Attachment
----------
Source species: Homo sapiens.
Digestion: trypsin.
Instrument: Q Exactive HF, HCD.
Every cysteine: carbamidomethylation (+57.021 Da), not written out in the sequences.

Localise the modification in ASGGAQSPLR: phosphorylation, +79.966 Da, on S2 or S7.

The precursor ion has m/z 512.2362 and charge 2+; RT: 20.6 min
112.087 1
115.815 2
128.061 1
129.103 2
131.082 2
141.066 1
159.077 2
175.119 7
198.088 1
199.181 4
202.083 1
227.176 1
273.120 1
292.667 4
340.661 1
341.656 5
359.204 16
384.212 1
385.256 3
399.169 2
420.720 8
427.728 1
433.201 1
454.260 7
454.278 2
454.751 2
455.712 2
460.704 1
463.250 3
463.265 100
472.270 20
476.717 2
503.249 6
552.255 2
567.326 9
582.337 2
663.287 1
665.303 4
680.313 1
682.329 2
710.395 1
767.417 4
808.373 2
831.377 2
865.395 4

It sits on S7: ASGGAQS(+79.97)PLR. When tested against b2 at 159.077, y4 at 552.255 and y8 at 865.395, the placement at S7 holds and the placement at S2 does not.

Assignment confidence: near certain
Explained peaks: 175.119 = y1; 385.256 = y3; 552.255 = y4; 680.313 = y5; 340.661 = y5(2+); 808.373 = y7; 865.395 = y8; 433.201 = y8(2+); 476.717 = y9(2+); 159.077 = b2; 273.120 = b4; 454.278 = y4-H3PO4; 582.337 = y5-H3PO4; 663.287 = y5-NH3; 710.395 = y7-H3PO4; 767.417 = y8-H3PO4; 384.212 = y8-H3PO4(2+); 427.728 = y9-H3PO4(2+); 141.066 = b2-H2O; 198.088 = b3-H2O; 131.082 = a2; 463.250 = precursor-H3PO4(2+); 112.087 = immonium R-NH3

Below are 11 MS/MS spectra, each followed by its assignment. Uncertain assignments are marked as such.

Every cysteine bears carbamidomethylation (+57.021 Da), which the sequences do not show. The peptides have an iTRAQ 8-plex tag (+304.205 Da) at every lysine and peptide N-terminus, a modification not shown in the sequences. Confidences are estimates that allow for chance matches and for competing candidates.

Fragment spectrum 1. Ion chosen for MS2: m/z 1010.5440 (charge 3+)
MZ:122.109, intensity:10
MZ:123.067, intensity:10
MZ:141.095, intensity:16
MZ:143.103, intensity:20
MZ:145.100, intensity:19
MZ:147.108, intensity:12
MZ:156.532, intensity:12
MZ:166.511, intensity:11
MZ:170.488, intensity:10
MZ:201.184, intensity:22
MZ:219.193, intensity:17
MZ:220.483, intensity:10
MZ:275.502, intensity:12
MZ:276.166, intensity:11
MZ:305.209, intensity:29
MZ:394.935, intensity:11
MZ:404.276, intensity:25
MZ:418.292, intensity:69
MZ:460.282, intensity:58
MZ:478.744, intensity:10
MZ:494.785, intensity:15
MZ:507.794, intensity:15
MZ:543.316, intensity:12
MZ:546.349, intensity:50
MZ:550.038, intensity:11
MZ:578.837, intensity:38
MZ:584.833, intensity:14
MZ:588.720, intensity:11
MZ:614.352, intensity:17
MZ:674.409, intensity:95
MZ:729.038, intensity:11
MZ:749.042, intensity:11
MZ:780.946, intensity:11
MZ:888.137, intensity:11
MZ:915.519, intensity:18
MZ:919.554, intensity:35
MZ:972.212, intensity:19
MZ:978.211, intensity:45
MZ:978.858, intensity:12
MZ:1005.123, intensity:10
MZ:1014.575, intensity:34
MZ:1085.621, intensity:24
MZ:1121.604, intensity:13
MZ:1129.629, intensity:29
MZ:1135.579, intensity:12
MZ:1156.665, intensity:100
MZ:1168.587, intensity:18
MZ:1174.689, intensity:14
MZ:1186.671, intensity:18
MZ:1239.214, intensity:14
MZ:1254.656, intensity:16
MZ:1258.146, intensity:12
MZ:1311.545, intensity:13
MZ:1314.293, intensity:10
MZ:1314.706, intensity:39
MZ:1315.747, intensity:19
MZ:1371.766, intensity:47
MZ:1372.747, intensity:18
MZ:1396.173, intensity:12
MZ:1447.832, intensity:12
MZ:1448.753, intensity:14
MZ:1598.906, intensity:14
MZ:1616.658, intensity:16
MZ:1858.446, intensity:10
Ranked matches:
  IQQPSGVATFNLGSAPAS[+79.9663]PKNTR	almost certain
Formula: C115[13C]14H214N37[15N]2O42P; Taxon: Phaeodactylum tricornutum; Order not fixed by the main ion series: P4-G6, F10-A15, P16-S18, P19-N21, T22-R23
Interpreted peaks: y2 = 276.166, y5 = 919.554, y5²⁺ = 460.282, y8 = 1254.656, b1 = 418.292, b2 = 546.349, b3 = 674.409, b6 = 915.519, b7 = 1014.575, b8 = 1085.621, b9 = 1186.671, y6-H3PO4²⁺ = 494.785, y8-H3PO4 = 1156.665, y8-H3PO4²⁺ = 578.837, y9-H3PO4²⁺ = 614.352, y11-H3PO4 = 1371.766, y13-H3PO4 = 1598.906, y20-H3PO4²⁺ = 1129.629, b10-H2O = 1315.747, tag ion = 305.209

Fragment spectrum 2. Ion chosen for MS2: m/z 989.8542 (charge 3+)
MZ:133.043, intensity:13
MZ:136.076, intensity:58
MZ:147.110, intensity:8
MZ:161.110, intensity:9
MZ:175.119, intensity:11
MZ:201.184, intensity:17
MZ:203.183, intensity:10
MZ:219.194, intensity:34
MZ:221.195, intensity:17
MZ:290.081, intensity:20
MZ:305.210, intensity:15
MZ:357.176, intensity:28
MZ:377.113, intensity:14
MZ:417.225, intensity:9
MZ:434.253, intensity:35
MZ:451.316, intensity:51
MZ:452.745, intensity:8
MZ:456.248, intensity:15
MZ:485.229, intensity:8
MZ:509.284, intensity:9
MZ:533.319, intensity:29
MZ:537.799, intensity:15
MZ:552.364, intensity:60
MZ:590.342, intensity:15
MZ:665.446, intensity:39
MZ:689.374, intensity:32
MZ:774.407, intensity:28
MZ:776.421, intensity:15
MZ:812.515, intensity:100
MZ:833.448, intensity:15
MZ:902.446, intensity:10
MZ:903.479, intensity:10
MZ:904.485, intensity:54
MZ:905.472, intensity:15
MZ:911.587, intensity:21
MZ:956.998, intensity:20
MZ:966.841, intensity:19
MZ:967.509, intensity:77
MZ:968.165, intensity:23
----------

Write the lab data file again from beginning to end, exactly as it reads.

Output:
Source species: Homo sapiens.
Digestion: trypsin.
Instrument: Q Exactive HF, HCD.
Every cysteine: carbamidomethylation (+57.021 Da), not written out in the sequences.

Localise the modification in ASGGAQSPLR: phosphorylation, +79.966 Da, on S2 or S7.

The precursor ion has m/z 512.2362 and charge 2+; RT: 20.6 min
112.087 1
115.815 2
128.061 1
129.103 2
131.082 2
141.066 1
159.077 2
175.119 7
198.088 1
199.181 4
202.083 1
227.176 1
273.120 1
292.667 4
340.661 1
341.656 5
359.204 16
384.212 1
385.256 3
399.169 2
420.720 8
427.728 1
433.201 1
454.260 7
454.278 2
454.751 2
455.712 2
460.704 1
463.250 3
463.265 100
472.270 20
476.717 2
503.249 6
552.255 2
567.326 9
582.337 2
663.287 1
665.303 4
680.313 1
682.329 2
710.395 1
767.417 4
808.373 2
831.377 2
865.395 4

It sits on S7: ASGGAQS(+79.97)PLR. When tested against b2 at 159.077, y4 at 552.255 and y8 at 865.395, the placement at S7 holds and the placement at S2 does not.

Assignment confidence: near certain
Explained peaks: 175.119 = y1; 385.256 = y3; 552.255 = y4; 680.313 = y5; 340.661 = y5(2+); 808.373 = y7; 865.395 = y8; 433.201 = y8(2+); 476.717 = y9(2+); 159.077 = b2; 273.120 = b4; 454.278 = y4-H3PO4; 582.337 = y5-H3PO4; 663.287 = y5-NH3; 710.395 = y7-H3PO4; 767.417 = y8-H3PO4; 384.212 = y8-H3PO4(2+); 427.728 = y9-H3PO4(2+); 141.066 = b2-H2O; 198.088 = b3-H2O; 131.082 = a2; 463.250 = precursor-H3PO4(2+); 112.087 = immonium R-NH3

Below are 11 MS/MS spectra, each followed by its assignment. Uncertain assignments are marked as such.

Every cysteine bears carbamidomethylation (+57.021 Da), which the sequences do not show. The peptides have an iTRAQ 8-plex tag (+304.205 Da) at every lysine and peptide N-terminus, a modification not shown in the sequences. Confidences are estimates that allow for chance matches and for competing candidates.

Fragment spectrum 1. Ion chosen for MS2: m/z 1010.5440 (charge 3+)
MZ:122.109, intensity:10
MZ:123.067, intensity:10
MZ:141.095, intensity:16
MZ:143.103, intensity:20
MZ:145.100, intensity:19
MZ:147.108, intensity:12
MZ:156.532, intensity:12
MZ:166.511, intensity:11
MZ:170.488, intensity:10
MZ:201.184, intensity:22
MZ:219.193, intensity:17
MZ:220.483, intensity:10
MZ:275.502, intensity:12
MZ:276.166, intensity:11
MZ:305.209, intensity:29
MZ:394.935, intensity:11
MZ:404.276, intensity:25
MZ:418.292, intensity:69
MZ:460.282, intensity:58
MZ:478.744, intensity:10
MZ:494.785, intensity:15
MZ:507.794, intensity:15
MZ:543.316, intensity:12
MZ:546.349, intensity:50
MZ:550.038, intensity:11
MZ:578.837, intensity:38
MZ:584.833, intensity:14
MZ:588.720, intensity:11
MZ:614.352, intensity:17
MZ:674.409, intensity:95
MZ:729.038, intensity:11
MZ:749.042, intensity:11
MZ:780.946, intensity:11
MZ:888.137, intensity:11
MZ:915.519, intensity:18
MZ:919.554, intensity:35
MZ:972.212, intensity:19
MZ:978.211, intensity:45
MZ:978.858, intensity:12
MZ:1005.123, intensity:10
MZ:1014.575, intensity:34
MZ:1085.621, intensity:24
MZ:1121.604, intensity:13
MZ:1129.629, intensity:29
MZ:1135.579, intensity:12
MZ:1156.665, intensity:100
MZ:1168.587, intensity:18
MZ:1174.689, intensity:14
MZ:1186.671, intensity:18
MZ:1239.214, intensity:14
MZ:1254.656, intensity:16
MZ:1258.146, intensity:12
MZ:1311.545, intensity:13
MZ:1314.293, intensity:10
MZ:1314.706, intensity:39
MZ:1315.747, intensity:19
MZ:1371.766, intensity:47
MZ:1372.747, intensity:18
MZ:1396.173, intensity:12
MZ:1447.832, intensity:12
MZ:1448.753, intensity:14
MZ:1598.906, intensity:14
MZ:1616.658, intensity:16
MZ:1858.446, intensity:10
Ranked matches:
  IQQPSGVATFNLGSAPAS[+79.9663]PKNTR	almost certain
Formula: C115[13C]14H214N37[15N]2O42P; Taxon: Phaeodactylum tricornutum; Order not fixed by the main ion series: P4-G6, F10-A15, P16-S18, P19-N21, T22-R23
Interpreted peaks: y2 = 276.166, y5 = 919.554, y5²⁺ = 460.282, y8 = 1254.656, b1 = 418.292, b2 = 546.349, b3 = 674.409, b6 = 915.519, b7 = 1014.575, b8 = 1085.621, b9 = 1186.671, y6-H3PO4²⁺ = 494.785, y8-H3PO4 = 1156.665, y8-H3PO4²⁺ = 578.837, y9-H3PO4²⁺ = 614.352, y11-H3PO4 = 1371.766, y13-H3PO4 = 1598.906, y20-H3PO4²⁺ = 1129.629, b10-H2O = 1315.747, tag ion = 305.209

Fragment spectrum 2. Ion chosen for MS2: m/z 989.8542 (charge 3+)
MZ:133.043, intensity:13
MZ:136.076, intensity:58
MZ:147.110, intensity:8
MZ:161.110, intensity:9
MZ:175.119, intensity:11
MZ:201.184, intensity:17
MZ:203.183, intensity:10
MZ:219.194, intensity:34
MZ:221.195, intensity:17
MZ:290.081, intensity:20
MZ:305.210, intensity:15
MZ:357.176, intensity:28
MZ:377.113, intensity:14
MZ:417.225, intensity:9
MZ:434.253, intensity:35
MZ:451.316, intensity:51
MZ:452.745, intensity:8
MZ:456.248, intensity:15
MZ:485.229, intensity:8
MZ:509.284, intensity:9
MZ:533.319, intensity:29
MZ:537.799, intensity:15
MZ:552.364, intensity:60
MZ:590.342, intensity:15
MZ:665.446, intensity:39
MZ:689.374, intensity:32
MZ:774.407, intensity:28
MZ:776.421, intensity:15
MZ:812.515, intensity:100
MZ:833.448, intensity:15
MZ:902.446, intensity:10
MZ:903.479, intensity:10
MZ:904.485, intensity:54
MZ:905.472, intensity:15
MZ:911.587, intensity:21
MZ:956.998, intensity:20
MZ:966.841, intensity:19
MZ:967.509, intensity:77
MZ:968.165, intensity:23